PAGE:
Thursday, March 21, 2013

Open Review to enhance qualtiy of e-learning

I have a honor to serve in the Editorial Board of INNOQUAL, the International Journal for Innovation and Quality in Learning. Why I'm specially interested in this journal is that it is an open access and open peer-reviewed journal!

So now you can also contribute a review, how cool is that? The INNOQUAL inaugural journal will be published in April 2013 and you are encouraged to openly comment on our discussion papers, which are candidates for the issue.

Read the short guidelines here:

About the International Journal for Innovation and Quality and in Learning
It provides an international perspective on the theory and practice of innovation and quality in the field of learning at all educational levels and in all training contexts. It focuses on the relation between innovation and quality in education. INNOQUAL seeks contributions which discuss how technology can contribute to innovate and enhance the quality of learning.

eTwinning and citizenship: Panel discussion

The annual eTwinning conference took place in Lisbon last week. This event gathers together around 500 new and already established eTwinners to celebrate the success of last years' project collaboration, to network and to learn new ideas in workshops.

During the last day, I moderated a panel discussion on eTwinning and how it links with citizenship and school collaboration in general, and on the impact of eTwinning. You can find a blog post about the panel at the conference blog:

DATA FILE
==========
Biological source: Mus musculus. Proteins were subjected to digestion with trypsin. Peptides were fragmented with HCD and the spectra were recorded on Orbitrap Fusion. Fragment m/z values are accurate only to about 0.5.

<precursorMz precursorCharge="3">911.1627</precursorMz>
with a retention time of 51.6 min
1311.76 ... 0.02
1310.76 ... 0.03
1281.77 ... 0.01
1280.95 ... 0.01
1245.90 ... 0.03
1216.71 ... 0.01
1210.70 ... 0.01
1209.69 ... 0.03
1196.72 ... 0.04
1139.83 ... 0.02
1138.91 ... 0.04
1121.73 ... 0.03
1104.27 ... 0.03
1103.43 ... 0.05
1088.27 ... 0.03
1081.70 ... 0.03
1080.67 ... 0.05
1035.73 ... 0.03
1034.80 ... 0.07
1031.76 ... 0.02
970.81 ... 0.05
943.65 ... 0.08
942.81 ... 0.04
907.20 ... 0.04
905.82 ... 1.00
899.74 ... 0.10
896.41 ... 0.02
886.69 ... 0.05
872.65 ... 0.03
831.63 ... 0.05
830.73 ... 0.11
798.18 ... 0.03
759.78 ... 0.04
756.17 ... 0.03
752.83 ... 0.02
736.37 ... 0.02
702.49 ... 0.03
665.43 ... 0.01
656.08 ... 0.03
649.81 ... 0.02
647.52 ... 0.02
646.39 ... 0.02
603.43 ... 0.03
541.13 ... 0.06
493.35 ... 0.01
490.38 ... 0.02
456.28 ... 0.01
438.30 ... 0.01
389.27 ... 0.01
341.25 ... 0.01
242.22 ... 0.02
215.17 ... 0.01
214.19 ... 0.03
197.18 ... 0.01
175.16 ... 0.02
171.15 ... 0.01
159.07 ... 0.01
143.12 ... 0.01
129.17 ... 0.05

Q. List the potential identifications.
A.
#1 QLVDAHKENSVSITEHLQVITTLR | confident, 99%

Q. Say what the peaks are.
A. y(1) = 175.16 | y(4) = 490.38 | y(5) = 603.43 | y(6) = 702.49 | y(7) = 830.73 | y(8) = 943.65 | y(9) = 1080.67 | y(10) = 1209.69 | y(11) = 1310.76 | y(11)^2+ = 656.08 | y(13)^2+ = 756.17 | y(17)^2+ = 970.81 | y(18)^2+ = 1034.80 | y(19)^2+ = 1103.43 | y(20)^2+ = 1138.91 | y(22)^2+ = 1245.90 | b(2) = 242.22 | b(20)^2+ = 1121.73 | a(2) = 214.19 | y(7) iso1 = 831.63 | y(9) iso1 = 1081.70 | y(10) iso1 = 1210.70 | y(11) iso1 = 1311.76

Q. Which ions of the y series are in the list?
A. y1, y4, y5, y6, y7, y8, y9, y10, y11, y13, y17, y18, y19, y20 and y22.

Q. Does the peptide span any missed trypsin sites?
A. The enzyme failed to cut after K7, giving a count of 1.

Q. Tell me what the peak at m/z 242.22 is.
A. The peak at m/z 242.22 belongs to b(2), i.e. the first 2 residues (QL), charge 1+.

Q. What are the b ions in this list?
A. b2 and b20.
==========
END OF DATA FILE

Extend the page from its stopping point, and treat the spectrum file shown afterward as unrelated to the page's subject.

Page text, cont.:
Untitled  Untitled

I also co-moderated two PD workshop on Online groups with Irene Pateraki who runs one of the most successful eTwinning Group and with Brian Holmes who had studied eTwinning Online Events for his PhD . I will post a link to the presentations shortly.


Monday, March 11, 2013

Network visualisations of LLP project organisations

This visualisation allows you to see how a number of European organisations (about one thousand) are connected to each other through the involvement in the LLP programmes between 2006-2009.

Below you can explore the data. The first image is a static image and it shows how the institutions are clustered. We can see that there is lots of small clusters and one major one.

 LLP projects and networks connecting organisations

In the live image below, you should be able to zoom into the image and explore the clusters (note, you need a mouse for that!).

Once the report becomes public, I will share more about it.  In case it does not work, here is the link to ManyEyes:

Friday, March 08, 2013

The future of learning: Get on with it by Sugata Mitra

Hands down, Sugata Mitra is the most inspiring person in education today, as he was yesterday and will be in the future. I have no doubt about it. Period.

I've had a pleasure to see his talks twice, the first time in spring 2008 and the last time in winter 2010. At both times, it also happened that we had some time to talk together. Those talks have been so formative to me.

To give an example, the first time I met him it was in a shady hotel bar in Romania. He was the keynote speaker of the event, and when my colleague introduced us, I had no idea who this small, round-faced Indian man was. I had not looked at the programme, I had not heard the buzz and anyway, I was not expecting too much.